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  • La stanza della memoria. Modelli letterari e iconografici nell’età della stampa
  • Valeria Finucci
Lina Bolzoni, La stanza della memoria. Modelli letterari e iconografici nell’età della stampa. Torino, Einaudi, 1995. 282 pp.

How do you build knowledge? Through communication, or more precisely in our postmodern times through technological advancements and by browsing the world wide web of available information. Not so, would a Medieval and Renaissance writer protest, for learning was considered then to have much to do with remembering. Thus thinkers, preachers, press editors, and school teachers alike fostered the idea that memory needed to be sharply exercised in order to be able to store all possible information and retrievable items of past histories, cultures, politics, and literatures. In this sense, if a characteristic of postmodernists is their ironic recycling of the cliché and of the already said, then experts of mnemotechnique in Medieval and Early Modern culture share something in common with them. They do not share, however, as will soon become clear, the same outlook on the possibilities for the mind’s training. Examining in La stanza della memoria through an interdisciplinary focus how artificial intelligence is created, Lina Bolzoni proposes a fascinating journey into the library of the mind, a journey that includes discussions of how such diverse sciences as physiognomy, codicology, iconography, graphology, medicine, and mythology blend together to construct a highly defined and illustrated system of remembrance.

Entering Bolzoni’s “stanza della memoria” resembles Galileo’s recall of his fabulous access into Ludovico Ariosto’s Orlando Furioso, into a palace, he wrote, where “veggo aprirsi una guardaroba, una tribuna, una galleria regia, ornata di cento statue antiche de’ piú celebri scultori, con infinite storie intere, e le migliori, di poeti illustri, con un numero grande di vasi, di cristalli, d’agate, di lapislazari e d’altre gioie, e finalmente ripiena di cose rare, preziose, meravigliose, e di tutta eccellenza” (“Considerazioni al Tasso”). So is Bolzoni’s text: a verbally multilayered edifice where the mind is controllable and trainable, figurative trees allow a student to know precisely how a professor will develop his course on rhetoric (as in Robortello’s illustration of his teaching method); ladders, grids, wheels, charts, carts, tables, diagrams, and squares are rhetorical machines structuring learning; letters of the alphabet jump to mind because a woman corresponds to each sign (as in Pietro da Ravenna’s recommendations); portraits can be read to understand the construction of personalities and thus substitute biographies; sermons are composed by reducing the topic to a subject and a predicate that can be enlarged by looking into other books’ indexes and tables; poetry is produced by playing a game of chance; games teach the future by combining possibilities more or less at random; and months become intelligible by recalling various iconographic decorations.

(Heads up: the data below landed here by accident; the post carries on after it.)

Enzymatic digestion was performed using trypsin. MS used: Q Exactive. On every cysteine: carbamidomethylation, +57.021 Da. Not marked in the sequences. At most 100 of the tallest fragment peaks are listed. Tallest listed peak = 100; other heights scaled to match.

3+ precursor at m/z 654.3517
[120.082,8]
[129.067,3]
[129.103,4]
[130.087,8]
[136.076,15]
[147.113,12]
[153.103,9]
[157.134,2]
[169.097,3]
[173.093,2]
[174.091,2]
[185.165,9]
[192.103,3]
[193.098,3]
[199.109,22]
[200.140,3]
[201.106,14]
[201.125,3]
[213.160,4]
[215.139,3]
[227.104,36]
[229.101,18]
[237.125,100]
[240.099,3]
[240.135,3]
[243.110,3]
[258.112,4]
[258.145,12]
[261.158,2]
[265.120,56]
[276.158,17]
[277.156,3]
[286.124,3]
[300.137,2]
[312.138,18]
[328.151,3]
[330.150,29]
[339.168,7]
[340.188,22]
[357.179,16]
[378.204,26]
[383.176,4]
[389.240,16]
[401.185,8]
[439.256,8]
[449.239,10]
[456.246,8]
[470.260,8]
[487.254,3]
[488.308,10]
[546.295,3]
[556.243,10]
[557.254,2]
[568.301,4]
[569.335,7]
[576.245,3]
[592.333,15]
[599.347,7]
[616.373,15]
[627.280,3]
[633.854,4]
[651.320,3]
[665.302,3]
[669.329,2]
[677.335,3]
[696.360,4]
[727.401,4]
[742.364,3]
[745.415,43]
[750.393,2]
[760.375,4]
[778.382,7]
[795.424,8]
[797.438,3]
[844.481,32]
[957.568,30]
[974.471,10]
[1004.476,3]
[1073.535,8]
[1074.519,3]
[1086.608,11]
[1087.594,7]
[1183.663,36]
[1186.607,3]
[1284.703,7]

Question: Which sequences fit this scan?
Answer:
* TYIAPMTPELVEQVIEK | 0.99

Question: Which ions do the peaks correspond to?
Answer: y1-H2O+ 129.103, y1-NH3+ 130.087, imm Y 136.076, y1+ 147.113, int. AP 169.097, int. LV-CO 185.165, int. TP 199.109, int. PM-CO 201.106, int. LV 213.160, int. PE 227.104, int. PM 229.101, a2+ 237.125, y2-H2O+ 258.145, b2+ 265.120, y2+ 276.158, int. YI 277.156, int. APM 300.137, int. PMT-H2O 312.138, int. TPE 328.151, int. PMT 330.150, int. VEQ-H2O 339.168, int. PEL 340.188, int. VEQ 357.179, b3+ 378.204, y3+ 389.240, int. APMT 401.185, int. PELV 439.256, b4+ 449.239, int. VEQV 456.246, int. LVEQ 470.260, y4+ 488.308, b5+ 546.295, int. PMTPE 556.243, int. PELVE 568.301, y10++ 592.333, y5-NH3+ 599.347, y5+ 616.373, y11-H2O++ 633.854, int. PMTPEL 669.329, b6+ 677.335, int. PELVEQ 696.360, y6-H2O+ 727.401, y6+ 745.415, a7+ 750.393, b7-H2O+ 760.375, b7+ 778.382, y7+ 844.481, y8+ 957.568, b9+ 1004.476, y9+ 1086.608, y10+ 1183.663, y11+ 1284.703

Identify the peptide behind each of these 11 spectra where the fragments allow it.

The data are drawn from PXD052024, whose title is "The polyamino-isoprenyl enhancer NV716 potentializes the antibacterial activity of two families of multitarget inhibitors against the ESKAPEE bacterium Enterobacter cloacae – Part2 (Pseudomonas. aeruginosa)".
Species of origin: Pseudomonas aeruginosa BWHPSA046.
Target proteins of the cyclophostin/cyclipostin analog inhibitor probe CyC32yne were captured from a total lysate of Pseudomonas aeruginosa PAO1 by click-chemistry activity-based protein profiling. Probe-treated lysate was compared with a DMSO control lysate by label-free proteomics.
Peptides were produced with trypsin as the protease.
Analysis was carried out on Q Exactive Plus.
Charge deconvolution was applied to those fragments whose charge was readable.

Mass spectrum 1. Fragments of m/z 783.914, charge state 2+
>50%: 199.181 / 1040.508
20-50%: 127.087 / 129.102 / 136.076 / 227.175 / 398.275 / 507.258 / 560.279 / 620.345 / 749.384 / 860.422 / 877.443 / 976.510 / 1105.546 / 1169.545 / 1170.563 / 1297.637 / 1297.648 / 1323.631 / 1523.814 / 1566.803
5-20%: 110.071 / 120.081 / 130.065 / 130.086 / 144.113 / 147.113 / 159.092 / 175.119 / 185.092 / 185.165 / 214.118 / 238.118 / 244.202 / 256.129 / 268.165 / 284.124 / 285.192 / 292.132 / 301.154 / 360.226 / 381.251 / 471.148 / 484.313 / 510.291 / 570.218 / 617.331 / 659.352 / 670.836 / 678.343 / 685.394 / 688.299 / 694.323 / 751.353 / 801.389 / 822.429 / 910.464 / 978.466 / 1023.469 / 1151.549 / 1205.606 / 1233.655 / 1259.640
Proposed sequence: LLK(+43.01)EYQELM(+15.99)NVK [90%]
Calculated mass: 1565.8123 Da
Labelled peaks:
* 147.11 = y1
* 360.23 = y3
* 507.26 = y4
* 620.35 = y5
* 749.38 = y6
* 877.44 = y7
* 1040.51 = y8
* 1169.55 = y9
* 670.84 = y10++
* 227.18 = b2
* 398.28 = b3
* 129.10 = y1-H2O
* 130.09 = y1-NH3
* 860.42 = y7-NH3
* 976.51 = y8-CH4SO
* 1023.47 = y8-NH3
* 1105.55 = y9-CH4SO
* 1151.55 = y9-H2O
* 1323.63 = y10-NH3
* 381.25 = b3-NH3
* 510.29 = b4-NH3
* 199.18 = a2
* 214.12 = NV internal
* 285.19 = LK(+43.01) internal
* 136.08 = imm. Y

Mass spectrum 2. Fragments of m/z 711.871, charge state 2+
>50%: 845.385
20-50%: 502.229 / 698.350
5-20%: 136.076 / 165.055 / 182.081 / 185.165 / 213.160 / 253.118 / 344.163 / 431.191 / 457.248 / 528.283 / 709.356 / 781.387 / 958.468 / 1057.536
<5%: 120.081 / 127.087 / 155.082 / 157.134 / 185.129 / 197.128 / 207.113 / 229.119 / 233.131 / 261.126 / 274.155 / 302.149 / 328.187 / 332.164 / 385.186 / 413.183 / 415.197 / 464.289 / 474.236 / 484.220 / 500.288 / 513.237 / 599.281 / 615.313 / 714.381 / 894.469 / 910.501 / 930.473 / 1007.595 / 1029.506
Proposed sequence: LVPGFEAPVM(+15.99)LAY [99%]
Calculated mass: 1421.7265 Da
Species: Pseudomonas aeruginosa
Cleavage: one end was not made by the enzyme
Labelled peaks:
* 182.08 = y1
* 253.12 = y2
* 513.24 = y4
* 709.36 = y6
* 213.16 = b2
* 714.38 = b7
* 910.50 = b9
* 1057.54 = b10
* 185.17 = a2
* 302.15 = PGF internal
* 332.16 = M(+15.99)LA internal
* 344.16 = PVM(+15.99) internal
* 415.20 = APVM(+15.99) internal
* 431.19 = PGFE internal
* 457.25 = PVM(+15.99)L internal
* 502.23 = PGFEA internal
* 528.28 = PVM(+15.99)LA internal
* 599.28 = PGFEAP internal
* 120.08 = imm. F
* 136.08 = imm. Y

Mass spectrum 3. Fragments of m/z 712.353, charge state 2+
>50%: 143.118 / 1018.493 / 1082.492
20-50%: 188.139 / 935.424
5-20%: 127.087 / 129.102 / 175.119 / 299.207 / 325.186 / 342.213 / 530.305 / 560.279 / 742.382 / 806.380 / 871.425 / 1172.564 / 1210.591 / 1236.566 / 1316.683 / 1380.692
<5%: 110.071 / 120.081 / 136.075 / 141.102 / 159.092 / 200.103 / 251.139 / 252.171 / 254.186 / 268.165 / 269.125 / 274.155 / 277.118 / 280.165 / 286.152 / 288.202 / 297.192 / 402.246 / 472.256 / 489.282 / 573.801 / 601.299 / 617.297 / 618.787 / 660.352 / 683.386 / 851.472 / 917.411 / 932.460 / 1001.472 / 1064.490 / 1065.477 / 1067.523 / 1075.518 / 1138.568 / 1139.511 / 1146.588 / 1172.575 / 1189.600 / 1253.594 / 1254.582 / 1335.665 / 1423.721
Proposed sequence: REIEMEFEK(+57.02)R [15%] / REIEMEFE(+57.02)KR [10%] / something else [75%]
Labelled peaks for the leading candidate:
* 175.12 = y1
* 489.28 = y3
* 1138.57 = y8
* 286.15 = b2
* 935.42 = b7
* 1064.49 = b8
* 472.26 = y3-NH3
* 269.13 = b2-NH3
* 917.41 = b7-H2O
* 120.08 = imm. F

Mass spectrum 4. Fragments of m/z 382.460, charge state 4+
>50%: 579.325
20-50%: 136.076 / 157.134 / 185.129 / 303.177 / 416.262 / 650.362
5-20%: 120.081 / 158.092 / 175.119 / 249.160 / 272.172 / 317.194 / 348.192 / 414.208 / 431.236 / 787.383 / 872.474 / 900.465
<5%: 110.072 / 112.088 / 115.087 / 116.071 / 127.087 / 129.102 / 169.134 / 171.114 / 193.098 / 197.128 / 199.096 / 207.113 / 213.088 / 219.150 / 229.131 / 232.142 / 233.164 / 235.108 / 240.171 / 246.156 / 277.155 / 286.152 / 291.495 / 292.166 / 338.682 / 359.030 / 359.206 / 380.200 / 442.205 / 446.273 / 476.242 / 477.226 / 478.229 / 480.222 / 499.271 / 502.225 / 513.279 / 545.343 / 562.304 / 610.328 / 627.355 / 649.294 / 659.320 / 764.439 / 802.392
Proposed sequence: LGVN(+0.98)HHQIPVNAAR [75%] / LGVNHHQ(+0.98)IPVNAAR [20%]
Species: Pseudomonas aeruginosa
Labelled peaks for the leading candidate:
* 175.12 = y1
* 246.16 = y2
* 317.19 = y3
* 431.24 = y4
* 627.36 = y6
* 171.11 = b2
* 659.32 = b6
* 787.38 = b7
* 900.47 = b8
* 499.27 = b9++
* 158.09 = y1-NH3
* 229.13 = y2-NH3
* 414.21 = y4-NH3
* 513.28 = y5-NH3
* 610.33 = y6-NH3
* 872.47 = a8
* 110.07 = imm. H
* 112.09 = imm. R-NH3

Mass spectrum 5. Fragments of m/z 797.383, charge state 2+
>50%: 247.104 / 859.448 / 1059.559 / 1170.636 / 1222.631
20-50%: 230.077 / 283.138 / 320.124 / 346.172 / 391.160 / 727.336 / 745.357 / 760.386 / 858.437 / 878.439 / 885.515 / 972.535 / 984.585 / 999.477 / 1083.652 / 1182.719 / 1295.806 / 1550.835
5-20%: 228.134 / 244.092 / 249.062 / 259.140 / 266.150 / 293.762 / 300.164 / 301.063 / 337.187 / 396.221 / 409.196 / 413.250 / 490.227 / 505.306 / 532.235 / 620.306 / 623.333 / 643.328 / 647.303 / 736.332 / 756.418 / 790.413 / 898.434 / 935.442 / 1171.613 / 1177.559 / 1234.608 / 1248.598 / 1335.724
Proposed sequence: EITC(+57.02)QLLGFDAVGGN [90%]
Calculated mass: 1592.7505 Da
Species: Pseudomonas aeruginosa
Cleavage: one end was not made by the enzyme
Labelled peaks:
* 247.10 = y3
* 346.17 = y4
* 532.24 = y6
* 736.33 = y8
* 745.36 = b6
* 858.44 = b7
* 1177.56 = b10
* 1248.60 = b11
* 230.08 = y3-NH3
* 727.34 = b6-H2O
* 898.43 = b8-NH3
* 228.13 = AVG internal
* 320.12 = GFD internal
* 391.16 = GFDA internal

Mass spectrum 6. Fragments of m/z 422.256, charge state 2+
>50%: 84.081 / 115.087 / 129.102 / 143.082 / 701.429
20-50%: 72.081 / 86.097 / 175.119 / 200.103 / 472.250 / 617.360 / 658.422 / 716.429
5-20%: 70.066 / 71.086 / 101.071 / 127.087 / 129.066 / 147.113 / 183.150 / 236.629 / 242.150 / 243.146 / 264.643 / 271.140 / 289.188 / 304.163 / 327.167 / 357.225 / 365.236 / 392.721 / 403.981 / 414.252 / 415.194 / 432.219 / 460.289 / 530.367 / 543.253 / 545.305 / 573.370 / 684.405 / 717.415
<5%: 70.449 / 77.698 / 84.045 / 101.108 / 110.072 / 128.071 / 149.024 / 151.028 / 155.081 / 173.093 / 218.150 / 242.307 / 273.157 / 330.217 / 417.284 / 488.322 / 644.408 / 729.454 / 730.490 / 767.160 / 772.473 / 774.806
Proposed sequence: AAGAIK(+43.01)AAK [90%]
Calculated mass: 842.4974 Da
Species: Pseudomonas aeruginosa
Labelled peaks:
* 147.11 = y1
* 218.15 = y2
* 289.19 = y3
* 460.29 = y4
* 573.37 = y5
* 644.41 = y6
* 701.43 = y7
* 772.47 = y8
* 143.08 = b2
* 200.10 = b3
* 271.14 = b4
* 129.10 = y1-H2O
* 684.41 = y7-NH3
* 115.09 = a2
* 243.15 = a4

Clearly the world Bolzoni describes is a world still able, no matter the conflicts, to believe in the perfectibility of the mind and the possibility of [End Page 117] total knowledge; a world where catalogs and indexes offer a key to all that has been said and suggest other ways a given subject could develop in the future; where the subliminal self is under control and the balanced turns of the mind are literally figured by ordered palaces, well marked squares, regular temples, proportioned galleries, properly stacked studies, beautiful containers, and nicely wrought toys. This is the world that sees the first inroads of the printing presses, as in the close contacts between book editing and the Accademia Veneziana in Venice which Bolzoni brings to life in Chapter 1, the world still able, although only for a while, to ignore the Church’s fiat on books to ban and the fact that the middle class was not so keen to acquire books after all.

Mnemonic schemes do not depend on attentive hearing but on imaginative seeing, not on rote repetition but on how the mind can represent images so that they stand out, often by association, when we need to retrieve them from their appropriate memory-places. Grounding her insights and examples from literature (the period she considers is after all that in which debates on language were rampant in Italy), love treatises...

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